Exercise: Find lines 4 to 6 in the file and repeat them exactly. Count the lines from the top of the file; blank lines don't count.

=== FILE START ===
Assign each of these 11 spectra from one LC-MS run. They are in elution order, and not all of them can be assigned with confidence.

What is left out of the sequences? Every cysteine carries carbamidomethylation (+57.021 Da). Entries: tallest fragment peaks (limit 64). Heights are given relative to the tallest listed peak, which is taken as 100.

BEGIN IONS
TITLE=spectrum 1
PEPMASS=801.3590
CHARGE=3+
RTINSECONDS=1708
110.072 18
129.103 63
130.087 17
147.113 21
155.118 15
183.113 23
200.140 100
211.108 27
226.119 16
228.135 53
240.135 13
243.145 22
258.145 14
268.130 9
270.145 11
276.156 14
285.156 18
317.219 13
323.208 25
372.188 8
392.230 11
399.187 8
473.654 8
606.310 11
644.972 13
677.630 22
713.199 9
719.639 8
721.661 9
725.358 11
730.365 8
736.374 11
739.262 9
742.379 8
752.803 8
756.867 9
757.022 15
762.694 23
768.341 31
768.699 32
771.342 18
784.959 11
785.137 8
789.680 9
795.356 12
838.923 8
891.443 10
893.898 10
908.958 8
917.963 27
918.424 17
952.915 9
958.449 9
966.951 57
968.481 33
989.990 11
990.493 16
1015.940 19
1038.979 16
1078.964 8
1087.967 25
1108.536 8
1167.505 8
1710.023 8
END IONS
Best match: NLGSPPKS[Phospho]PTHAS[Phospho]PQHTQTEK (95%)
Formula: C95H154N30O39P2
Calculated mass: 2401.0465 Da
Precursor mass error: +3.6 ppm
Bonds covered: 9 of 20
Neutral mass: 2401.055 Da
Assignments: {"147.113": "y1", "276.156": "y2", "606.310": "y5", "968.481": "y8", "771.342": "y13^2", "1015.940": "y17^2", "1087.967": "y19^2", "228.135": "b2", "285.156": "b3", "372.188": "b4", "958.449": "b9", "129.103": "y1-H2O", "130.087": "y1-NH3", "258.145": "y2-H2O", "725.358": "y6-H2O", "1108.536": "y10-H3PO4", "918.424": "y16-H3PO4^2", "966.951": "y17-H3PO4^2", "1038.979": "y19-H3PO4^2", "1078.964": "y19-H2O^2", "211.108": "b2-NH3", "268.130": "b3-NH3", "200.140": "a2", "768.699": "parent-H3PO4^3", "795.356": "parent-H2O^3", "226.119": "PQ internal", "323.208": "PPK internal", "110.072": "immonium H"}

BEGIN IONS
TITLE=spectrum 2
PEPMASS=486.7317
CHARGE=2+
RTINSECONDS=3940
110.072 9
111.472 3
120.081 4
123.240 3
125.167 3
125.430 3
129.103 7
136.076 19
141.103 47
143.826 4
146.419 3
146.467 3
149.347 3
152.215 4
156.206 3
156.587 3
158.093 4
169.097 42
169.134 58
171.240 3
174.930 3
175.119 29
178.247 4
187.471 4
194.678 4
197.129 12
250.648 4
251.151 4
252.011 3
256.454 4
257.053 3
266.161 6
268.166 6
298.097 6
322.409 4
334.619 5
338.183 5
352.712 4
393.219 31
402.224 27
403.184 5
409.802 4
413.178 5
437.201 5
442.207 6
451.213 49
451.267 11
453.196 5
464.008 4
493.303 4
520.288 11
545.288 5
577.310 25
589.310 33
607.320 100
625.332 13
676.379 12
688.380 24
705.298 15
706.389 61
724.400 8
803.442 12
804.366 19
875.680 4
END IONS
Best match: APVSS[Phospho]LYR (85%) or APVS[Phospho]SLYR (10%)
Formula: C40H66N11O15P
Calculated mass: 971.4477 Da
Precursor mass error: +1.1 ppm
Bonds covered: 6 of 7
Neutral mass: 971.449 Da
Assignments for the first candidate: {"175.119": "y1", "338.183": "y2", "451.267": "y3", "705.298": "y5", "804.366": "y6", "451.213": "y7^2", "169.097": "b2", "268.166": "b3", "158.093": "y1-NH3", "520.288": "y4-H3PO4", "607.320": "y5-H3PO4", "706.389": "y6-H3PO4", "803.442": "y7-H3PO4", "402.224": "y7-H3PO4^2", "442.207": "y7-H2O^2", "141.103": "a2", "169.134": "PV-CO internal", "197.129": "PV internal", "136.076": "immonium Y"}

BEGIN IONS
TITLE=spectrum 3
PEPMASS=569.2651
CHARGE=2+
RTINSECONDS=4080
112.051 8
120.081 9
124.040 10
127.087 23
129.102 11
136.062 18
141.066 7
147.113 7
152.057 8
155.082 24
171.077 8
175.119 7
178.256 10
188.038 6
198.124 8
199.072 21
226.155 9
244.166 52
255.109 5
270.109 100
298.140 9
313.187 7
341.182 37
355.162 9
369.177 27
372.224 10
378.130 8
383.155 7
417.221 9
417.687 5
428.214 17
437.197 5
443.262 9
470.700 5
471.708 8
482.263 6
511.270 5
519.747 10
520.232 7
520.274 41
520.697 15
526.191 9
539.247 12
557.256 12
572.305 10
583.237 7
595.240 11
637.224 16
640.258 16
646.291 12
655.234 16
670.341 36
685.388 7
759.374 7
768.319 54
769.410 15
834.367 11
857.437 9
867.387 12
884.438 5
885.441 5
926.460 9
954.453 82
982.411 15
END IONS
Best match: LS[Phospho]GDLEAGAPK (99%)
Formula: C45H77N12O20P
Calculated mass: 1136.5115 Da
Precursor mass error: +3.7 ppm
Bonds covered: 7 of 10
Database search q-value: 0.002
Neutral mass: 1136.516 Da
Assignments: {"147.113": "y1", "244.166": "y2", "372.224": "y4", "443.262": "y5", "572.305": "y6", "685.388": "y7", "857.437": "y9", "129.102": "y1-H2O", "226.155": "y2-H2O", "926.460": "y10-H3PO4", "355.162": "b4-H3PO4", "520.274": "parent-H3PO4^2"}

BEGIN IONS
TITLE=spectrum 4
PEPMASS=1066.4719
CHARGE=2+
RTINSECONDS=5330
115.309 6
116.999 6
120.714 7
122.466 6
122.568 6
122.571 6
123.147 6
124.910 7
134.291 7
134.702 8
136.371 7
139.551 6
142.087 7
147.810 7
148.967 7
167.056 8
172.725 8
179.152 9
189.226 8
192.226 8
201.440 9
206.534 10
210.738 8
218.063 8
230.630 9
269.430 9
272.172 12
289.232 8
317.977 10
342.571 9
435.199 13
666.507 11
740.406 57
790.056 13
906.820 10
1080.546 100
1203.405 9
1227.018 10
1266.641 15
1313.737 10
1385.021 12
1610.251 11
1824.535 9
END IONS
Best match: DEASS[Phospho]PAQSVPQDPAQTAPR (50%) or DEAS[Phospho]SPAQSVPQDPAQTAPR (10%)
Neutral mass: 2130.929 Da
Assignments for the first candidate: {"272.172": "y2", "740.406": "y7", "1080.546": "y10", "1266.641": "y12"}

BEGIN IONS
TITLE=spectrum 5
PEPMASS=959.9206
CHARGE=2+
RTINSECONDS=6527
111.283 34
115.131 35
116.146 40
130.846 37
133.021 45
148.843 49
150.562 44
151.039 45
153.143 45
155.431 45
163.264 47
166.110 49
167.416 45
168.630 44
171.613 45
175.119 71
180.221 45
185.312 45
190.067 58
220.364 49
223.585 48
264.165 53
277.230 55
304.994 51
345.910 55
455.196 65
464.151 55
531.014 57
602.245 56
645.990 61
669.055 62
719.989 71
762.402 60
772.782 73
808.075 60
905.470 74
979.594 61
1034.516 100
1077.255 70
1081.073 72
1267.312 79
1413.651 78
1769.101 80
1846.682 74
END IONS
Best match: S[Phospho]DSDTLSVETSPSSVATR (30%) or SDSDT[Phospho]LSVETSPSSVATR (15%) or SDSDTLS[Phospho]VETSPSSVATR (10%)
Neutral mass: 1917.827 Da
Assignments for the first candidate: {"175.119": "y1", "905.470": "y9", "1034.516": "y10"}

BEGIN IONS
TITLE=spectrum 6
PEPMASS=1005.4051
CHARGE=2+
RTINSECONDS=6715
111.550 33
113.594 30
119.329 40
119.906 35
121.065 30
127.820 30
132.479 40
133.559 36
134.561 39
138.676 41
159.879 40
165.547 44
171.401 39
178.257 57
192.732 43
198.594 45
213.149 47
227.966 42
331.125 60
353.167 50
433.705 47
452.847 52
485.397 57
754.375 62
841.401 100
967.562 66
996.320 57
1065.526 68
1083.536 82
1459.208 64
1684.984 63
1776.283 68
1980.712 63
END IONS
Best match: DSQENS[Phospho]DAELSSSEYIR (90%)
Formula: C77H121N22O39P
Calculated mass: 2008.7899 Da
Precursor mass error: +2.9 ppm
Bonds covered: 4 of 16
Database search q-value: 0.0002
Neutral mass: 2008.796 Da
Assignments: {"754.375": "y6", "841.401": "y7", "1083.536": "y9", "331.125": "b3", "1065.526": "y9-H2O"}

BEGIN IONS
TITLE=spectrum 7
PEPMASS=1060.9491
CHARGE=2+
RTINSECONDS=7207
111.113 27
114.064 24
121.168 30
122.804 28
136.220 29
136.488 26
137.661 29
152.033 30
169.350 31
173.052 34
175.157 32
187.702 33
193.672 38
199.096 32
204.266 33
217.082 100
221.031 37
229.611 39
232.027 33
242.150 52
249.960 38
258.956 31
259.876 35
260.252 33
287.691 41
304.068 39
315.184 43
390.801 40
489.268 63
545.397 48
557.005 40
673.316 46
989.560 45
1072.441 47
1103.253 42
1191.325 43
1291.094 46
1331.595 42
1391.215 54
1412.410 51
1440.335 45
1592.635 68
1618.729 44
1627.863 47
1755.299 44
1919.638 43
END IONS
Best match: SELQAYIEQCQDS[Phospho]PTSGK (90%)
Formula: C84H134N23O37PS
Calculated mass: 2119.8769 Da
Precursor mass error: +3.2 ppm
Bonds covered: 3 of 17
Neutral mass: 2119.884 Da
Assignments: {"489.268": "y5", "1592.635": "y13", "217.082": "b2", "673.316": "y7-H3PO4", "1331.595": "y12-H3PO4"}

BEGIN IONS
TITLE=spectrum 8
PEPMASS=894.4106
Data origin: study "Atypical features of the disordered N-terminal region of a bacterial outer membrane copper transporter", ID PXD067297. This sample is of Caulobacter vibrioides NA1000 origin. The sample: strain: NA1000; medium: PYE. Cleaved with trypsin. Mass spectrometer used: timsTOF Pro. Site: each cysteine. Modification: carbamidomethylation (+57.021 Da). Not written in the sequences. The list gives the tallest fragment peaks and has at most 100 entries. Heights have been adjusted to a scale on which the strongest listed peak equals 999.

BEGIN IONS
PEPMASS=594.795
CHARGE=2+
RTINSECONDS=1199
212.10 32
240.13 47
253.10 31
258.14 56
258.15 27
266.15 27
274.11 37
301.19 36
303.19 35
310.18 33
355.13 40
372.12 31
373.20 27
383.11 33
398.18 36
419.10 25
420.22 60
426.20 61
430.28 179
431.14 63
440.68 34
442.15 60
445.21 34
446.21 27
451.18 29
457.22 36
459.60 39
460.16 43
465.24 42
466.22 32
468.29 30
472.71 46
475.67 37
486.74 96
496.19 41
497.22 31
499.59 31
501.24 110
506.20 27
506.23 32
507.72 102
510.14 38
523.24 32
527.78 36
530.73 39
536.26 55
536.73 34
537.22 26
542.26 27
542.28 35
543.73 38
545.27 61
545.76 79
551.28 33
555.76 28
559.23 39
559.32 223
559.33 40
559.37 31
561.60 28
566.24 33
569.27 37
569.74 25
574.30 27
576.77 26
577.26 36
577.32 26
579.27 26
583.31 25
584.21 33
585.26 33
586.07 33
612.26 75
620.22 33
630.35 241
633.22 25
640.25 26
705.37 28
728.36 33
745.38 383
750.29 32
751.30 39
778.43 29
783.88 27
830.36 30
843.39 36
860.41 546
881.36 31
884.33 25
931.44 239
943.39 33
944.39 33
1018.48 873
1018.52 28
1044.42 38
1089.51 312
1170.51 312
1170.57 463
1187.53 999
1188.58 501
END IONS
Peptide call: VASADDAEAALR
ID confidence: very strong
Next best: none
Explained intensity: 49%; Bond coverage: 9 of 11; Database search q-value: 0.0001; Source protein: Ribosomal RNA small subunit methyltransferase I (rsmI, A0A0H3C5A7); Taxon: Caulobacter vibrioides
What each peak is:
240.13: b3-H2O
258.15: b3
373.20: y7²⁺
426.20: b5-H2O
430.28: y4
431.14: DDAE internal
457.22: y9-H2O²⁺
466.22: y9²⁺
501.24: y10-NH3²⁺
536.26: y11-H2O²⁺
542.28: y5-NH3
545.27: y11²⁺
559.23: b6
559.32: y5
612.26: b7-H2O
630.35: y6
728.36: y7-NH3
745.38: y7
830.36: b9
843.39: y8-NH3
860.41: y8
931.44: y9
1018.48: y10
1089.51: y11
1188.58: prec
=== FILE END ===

TITLE=spectrum 1
PEPMASS=801.3590
CHARGE=3+